It was Attack of the 50 Foot Woman that permanently endeared Allison Hayes to cult fandom. As Nancy Archer, Hayes' ludicrous encounter with a towering, transparent alien ignites a comically unconvincing growth spurt. Swathed in what we're asked to believe are bedsheets, the babe behemoth stamps into town to avenge the philandering of her conniving husband. To the accompaniment of Ronald Stein's rollicking honky tonk soundtrack, a massive, flabby rubber hand scoops up hubby as gold digging barfly Yvette Vickers looks on in horror.

Allison's sharply sinister beauty and sullen, threatening delivery enhances The Hypnotic Eye to a marked degree. In this, one of the more trying gimmick films to emerge from the early sixties, Hayes is hypnotist Jaques Bergerac's disfigured paramour. By the film's denouement however, the audience's patience has been sorely tested and the shock is minimal.

In 1964, Allison appeared in Herbert L. Strock's bargain-basement shocker, The Crawling Hand, serving as little more than visual enhancement. Likewise, the following year, she found herself with little to do in a nauseating Elvis vehicle called Tickle Me. This was her last film.

In the early seventies, Hayes was diagnosed with leukemia and drifted toward treatments that some have assessed as quackery. Further, she claimed to be suffering from lead poisoning, and her wan, wasted appearance shocked friends and loved ones. She died in 1977 at the age of 49. Budget notwithstanding, she left behind a gallery of fiercely feminine, aggressively sensual portrayals. Despite the poverty of the properties she enlivened, Hayes remains one of the most darkly alluring of all B movie femme fatales -- all fifty feet of her.

There's no denying that Allison Hayes struggled through some decidedly shoddy productions. A sampling of those more befitting her station as a vamp to be reckoned with are chronicled here:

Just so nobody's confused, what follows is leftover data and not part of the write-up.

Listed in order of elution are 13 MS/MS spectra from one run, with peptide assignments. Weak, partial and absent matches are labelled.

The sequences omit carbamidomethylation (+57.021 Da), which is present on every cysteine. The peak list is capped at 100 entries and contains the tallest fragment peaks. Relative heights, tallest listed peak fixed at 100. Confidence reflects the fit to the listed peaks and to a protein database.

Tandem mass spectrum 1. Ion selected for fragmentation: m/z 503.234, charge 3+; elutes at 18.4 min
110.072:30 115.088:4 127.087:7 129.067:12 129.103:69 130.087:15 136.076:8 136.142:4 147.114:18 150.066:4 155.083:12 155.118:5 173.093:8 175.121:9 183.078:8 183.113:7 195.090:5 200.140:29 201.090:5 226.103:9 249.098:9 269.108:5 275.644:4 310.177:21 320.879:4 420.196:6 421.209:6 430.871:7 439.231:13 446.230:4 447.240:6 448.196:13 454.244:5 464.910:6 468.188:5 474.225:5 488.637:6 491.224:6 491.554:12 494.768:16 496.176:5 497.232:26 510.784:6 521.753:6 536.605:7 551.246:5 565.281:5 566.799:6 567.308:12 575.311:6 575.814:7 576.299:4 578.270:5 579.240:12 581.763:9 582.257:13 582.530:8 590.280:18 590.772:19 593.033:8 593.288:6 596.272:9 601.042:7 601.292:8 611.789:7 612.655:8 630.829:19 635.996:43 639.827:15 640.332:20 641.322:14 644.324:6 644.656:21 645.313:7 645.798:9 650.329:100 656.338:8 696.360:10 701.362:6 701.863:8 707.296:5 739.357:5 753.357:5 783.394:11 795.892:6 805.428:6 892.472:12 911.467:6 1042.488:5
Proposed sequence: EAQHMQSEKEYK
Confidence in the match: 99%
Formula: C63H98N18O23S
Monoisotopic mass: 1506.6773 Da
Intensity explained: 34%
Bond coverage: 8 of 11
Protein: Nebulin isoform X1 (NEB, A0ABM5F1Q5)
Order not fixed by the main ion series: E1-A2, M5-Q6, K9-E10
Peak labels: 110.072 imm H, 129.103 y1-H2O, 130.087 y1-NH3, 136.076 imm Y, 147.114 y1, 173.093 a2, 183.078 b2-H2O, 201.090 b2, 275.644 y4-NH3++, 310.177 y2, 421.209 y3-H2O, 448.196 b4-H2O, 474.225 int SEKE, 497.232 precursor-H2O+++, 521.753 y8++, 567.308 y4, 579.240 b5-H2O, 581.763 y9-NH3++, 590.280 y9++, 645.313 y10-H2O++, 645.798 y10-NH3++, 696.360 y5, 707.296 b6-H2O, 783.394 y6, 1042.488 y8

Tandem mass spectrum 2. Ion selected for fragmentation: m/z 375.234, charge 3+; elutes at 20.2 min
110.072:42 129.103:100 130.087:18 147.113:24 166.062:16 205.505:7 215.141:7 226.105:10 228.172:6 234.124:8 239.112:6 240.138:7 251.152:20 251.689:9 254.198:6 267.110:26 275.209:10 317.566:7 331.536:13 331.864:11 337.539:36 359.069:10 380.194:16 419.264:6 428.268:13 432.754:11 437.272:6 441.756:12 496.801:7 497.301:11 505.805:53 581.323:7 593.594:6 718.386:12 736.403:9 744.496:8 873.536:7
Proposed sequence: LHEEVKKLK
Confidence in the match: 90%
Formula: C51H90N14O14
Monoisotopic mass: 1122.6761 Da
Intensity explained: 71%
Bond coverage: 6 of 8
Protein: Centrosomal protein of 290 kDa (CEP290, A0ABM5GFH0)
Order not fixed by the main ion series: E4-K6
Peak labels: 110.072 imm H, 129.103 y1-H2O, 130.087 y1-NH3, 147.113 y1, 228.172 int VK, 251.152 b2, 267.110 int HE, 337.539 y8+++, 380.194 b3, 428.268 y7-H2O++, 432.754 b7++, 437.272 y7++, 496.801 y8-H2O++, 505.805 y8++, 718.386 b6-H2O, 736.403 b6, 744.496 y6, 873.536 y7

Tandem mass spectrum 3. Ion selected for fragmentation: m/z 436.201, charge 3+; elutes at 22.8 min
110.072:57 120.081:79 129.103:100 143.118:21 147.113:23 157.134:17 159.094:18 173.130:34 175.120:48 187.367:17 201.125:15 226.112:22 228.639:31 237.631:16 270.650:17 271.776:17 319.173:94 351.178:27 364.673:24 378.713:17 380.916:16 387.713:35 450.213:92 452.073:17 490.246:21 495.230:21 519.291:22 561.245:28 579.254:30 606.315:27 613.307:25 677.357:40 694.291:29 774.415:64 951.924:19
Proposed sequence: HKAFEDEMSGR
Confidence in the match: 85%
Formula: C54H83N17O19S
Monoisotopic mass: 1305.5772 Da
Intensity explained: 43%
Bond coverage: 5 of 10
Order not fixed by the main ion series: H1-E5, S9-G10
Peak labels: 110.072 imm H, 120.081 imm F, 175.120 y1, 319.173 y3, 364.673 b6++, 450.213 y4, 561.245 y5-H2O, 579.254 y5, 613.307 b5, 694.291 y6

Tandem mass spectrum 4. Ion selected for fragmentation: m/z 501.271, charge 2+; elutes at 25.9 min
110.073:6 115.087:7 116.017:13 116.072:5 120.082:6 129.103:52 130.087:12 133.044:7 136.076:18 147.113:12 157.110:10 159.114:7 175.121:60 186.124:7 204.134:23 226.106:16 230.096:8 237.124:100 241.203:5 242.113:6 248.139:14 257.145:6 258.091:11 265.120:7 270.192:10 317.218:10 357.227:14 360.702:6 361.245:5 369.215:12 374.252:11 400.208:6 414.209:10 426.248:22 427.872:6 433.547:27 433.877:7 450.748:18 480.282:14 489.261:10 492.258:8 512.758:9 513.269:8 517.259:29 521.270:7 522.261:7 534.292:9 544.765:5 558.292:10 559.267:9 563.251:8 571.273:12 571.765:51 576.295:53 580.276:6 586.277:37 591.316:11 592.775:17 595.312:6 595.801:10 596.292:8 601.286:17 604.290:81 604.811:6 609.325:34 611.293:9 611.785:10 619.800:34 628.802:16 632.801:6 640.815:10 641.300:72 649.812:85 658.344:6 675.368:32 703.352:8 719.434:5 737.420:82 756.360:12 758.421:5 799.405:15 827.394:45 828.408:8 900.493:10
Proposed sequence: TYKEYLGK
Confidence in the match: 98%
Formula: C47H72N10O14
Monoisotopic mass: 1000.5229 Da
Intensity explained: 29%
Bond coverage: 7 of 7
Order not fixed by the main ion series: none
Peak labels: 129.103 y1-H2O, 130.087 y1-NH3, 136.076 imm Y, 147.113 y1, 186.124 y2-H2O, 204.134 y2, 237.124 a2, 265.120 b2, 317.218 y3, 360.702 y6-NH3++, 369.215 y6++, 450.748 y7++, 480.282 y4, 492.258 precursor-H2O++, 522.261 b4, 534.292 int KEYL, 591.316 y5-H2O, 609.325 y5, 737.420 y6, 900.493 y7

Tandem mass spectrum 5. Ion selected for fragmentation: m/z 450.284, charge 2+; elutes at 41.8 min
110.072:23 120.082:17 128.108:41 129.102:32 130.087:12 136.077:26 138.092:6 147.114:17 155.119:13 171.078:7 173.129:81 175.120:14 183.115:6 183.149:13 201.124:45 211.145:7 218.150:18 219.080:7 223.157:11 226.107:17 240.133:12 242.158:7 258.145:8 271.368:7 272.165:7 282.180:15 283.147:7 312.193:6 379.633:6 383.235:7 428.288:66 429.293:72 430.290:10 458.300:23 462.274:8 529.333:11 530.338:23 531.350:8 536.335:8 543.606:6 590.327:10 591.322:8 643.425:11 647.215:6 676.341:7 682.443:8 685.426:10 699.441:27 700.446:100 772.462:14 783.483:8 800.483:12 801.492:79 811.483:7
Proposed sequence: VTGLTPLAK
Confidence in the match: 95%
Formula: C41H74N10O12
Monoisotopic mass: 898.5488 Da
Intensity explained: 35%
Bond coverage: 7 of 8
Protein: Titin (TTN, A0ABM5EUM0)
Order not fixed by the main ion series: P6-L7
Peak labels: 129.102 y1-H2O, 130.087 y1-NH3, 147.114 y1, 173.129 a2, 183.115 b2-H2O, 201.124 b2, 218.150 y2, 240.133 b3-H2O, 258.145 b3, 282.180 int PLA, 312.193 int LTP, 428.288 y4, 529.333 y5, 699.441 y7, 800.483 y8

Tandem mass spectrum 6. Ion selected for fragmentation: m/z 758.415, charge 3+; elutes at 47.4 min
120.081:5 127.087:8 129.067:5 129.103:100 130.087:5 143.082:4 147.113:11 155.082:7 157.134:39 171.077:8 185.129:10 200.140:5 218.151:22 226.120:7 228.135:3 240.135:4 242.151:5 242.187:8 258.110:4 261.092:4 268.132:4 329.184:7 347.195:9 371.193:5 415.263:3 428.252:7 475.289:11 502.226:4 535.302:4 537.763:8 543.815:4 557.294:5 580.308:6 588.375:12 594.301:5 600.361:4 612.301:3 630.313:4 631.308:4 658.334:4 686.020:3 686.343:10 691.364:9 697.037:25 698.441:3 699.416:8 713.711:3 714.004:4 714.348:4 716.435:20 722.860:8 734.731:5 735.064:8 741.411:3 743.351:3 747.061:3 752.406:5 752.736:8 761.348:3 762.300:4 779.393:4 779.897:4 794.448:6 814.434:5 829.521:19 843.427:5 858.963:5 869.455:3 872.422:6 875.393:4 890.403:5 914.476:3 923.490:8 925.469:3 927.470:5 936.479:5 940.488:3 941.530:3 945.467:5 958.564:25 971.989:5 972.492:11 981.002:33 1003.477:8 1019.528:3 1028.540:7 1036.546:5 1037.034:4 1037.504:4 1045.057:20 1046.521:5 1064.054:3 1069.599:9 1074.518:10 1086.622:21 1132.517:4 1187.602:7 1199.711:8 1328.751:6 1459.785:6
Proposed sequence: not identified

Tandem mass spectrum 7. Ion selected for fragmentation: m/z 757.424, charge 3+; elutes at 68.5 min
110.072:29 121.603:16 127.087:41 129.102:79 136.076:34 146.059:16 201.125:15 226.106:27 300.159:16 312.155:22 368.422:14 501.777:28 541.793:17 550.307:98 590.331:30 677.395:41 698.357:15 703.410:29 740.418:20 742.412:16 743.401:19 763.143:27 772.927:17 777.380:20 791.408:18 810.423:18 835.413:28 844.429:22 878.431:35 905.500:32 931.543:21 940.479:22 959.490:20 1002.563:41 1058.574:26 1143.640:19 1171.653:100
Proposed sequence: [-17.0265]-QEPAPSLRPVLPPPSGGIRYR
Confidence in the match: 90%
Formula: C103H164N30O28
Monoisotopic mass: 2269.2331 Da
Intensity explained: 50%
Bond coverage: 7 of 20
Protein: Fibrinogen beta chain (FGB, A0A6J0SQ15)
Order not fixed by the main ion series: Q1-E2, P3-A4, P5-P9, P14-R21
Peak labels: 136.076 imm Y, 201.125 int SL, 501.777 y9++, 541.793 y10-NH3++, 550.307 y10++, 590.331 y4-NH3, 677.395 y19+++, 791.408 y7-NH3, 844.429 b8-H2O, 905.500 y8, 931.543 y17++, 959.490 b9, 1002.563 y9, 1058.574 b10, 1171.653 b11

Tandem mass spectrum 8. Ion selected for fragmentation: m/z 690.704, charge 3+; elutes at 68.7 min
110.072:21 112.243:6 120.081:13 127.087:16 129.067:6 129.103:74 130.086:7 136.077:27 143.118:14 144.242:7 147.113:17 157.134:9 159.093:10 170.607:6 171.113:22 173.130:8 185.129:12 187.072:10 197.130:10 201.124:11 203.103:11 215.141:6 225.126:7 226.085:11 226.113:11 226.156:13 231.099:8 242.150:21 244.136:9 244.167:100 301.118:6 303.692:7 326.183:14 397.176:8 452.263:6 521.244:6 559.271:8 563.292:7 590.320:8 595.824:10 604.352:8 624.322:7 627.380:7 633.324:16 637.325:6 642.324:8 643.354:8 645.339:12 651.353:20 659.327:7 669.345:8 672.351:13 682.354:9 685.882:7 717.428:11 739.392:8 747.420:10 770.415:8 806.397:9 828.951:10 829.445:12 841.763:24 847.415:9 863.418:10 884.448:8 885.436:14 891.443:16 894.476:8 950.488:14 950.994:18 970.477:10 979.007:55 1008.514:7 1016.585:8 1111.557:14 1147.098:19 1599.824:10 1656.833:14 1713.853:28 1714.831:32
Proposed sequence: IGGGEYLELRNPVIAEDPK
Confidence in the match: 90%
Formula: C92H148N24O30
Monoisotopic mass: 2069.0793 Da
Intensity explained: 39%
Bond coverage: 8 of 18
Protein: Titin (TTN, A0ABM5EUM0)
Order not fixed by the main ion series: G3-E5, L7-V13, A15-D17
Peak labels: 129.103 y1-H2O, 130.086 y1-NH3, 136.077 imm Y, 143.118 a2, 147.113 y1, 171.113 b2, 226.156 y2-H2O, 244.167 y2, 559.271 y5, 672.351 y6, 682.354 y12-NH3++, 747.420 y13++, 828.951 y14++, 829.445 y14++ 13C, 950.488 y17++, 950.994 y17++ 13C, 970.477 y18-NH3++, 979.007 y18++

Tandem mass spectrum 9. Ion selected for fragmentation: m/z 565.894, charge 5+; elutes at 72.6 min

Gunslinger (1956)
They'd string Corman up for churning out this half-baked horse opera were it not for the presence of Hayes and fiery blonde sheriff Beverly Garland. Slimy John Ireland has his work cut out for him as the two brazen ladies leave no scenery unchewed.

Acting: A-
Atmosphere: D
Fun: B-

The Undead (1957)
Hayes has perhaps her meatiest role as a bosomy witch wrapped in a revealing medieval sarong. Her seductive combination of cleavage and black magic are clearly this atmospheric film's most formidable assets.

Acting: B+
Atmosphere: A-
Fun: A-

The Hypnotic Eye (1960)
Among the spate of gimmick flicks that hammered the horror market in the late fifties and early sixties, this one is easily among the more gory. Allison's icy stare is put to brutal use as she partners with her hypnotist husband to disfigure beautiful girls.

Acting: B-
Atmosphere: B-
Fun: B+

Pier 5 Havana (1959)
One of a series of mob melodramas from the director-star team of Edward Cahn and Cameron Mitchell. Hayes helps warm the Caribbean waters as a sultry chanteuse who once shared her affections with Mitchell as well as his drunken best buddy.

Acting: C
Atmosphere: C-
Fun: C+